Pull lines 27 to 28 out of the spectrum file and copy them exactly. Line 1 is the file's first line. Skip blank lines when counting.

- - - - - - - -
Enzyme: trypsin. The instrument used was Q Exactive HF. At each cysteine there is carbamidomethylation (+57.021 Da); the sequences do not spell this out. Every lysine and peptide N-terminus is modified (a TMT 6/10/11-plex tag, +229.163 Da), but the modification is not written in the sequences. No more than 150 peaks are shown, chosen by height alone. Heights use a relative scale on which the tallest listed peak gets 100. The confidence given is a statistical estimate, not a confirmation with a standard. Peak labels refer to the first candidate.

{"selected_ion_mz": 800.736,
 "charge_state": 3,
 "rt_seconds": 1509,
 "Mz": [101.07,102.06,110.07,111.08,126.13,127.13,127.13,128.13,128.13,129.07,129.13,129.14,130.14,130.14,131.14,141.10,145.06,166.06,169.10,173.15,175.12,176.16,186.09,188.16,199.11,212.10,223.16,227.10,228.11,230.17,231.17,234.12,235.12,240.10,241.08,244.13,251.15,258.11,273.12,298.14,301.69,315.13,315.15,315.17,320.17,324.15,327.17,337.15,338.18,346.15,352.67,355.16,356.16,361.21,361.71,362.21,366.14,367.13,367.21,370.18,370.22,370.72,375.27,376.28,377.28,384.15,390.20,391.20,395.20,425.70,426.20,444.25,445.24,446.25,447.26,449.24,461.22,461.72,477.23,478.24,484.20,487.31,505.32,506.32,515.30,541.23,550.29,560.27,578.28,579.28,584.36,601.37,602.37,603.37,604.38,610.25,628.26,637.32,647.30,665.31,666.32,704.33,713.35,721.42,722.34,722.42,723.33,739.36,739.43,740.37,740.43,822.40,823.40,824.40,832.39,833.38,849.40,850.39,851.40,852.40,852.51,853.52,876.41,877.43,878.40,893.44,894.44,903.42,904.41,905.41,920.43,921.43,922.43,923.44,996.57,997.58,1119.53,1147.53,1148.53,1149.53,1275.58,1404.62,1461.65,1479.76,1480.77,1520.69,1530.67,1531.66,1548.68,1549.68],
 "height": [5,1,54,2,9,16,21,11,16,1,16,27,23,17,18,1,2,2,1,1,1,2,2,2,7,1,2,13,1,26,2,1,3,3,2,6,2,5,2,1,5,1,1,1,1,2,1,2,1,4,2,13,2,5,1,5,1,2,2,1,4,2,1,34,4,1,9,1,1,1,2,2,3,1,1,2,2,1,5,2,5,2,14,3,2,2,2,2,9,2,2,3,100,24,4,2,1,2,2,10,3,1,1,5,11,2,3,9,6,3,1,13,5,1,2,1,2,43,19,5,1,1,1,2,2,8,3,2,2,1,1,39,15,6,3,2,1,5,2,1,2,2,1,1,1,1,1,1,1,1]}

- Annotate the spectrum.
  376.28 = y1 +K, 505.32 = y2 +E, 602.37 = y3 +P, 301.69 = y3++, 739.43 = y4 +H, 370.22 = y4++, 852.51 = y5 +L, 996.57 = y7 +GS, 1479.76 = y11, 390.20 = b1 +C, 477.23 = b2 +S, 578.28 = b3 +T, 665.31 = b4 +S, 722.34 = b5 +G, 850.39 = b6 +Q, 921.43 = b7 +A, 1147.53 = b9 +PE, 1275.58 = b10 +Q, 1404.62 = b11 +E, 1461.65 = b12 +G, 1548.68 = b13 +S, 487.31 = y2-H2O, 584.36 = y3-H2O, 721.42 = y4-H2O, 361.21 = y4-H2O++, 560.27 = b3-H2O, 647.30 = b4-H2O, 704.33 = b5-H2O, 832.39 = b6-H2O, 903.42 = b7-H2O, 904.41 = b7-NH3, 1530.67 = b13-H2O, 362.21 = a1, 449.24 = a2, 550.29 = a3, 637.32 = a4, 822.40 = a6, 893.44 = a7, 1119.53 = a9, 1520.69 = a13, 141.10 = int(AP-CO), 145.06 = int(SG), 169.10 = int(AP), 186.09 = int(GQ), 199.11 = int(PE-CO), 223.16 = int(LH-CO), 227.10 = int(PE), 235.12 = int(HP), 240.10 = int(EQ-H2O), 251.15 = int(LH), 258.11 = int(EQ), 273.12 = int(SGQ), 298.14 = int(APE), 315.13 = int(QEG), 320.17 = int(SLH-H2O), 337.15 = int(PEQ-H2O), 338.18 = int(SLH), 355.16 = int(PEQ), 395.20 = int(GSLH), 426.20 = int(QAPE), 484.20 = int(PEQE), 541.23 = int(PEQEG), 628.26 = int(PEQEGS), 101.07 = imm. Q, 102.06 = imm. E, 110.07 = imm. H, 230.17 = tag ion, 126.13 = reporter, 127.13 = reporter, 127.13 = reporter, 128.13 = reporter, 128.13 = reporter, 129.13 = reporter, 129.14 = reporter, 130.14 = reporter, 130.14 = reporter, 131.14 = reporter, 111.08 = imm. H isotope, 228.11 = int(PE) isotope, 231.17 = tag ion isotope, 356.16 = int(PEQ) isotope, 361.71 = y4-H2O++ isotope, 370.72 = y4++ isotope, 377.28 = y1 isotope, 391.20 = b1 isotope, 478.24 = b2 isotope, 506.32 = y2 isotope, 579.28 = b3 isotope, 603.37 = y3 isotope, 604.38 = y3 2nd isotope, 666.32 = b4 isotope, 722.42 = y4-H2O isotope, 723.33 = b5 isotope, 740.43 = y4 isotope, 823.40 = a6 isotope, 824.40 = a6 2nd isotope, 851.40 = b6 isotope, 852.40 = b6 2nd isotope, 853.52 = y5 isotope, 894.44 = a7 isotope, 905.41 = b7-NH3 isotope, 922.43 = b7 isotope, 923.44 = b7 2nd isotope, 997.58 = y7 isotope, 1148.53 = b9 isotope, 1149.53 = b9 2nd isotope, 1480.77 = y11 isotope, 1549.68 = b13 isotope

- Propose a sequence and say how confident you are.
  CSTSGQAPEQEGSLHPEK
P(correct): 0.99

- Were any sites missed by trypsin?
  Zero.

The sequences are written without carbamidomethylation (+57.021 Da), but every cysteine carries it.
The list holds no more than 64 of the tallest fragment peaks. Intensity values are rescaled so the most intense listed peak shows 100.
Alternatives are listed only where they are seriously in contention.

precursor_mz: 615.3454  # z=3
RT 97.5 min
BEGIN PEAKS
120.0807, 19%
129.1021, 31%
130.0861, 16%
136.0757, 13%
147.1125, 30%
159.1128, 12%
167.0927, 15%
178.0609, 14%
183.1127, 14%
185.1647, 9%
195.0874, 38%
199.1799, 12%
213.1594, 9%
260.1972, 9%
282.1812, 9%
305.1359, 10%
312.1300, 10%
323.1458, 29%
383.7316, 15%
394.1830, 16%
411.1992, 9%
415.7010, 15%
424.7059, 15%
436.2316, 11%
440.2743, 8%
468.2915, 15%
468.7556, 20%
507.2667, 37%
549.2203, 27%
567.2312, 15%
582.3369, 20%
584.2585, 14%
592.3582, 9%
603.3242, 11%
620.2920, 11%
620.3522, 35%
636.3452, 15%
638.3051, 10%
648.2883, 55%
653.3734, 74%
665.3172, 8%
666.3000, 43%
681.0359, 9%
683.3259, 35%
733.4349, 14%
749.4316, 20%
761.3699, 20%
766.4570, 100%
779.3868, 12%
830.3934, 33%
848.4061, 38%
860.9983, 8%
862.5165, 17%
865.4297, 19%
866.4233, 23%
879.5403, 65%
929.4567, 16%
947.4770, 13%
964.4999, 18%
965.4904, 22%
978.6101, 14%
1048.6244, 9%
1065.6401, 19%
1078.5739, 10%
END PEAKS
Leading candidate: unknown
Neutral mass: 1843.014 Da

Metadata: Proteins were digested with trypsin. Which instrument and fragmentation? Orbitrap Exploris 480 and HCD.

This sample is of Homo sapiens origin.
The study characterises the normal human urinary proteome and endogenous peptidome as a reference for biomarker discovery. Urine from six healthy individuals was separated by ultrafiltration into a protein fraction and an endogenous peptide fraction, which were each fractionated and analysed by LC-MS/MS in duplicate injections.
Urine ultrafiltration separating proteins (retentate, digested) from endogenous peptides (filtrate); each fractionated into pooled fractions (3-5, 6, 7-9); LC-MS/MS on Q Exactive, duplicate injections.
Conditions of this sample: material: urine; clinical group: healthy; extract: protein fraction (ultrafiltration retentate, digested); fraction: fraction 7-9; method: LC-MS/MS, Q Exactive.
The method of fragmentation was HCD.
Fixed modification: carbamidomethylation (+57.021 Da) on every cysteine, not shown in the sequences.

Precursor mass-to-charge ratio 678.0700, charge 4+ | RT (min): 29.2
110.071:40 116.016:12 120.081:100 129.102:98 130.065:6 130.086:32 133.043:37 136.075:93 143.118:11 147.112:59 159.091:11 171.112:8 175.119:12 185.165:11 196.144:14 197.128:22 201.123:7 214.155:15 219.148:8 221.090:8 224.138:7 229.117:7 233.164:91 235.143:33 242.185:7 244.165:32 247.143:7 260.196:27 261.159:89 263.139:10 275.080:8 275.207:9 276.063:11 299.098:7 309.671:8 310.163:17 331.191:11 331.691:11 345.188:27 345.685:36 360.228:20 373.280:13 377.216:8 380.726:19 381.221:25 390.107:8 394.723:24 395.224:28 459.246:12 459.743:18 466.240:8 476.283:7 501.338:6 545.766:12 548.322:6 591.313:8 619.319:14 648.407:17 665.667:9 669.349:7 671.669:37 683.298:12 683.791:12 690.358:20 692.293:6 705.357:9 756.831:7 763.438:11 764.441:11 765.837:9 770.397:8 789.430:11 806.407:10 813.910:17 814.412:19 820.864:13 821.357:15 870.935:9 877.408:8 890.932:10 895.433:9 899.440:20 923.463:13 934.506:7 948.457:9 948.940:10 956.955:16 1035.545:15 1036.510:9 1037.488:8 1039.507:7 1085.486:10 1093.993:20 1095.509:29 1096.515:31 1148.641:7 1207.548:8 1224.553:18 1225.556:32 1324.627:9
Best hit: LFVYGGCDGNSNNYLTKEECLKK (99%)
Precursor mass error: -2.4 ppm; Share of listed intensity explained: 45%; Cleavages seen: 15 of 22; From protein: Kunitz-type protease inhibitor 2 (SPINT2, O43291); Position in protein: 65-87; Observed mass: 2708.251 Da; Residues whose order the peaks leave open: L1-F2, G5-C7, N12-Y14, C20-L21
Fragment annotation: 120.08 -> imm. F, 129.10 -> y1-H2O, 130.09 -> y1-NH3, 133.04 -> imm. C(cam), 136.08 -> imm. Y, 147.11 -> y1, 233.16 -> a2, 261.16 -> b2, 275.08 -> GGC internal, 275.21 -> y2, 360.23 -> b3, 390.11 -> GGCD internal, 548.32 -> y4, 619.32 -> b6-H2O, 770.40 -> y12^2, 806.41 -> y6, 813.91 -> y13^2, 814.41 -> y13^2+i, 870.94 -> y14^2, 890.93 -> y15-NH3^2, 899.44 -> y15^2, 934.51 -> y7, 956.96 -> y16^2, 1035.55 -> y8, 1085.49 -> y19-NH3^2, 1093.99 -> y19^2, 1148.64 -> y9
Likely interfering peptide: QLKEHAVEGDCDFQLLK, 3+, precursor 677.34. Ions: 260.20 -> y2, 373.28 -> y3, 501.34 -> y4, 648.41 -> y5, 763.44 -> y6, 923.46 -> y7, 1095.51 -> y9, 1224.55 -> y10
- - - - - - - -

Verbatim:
178.0609, 14%
183.1127, 14%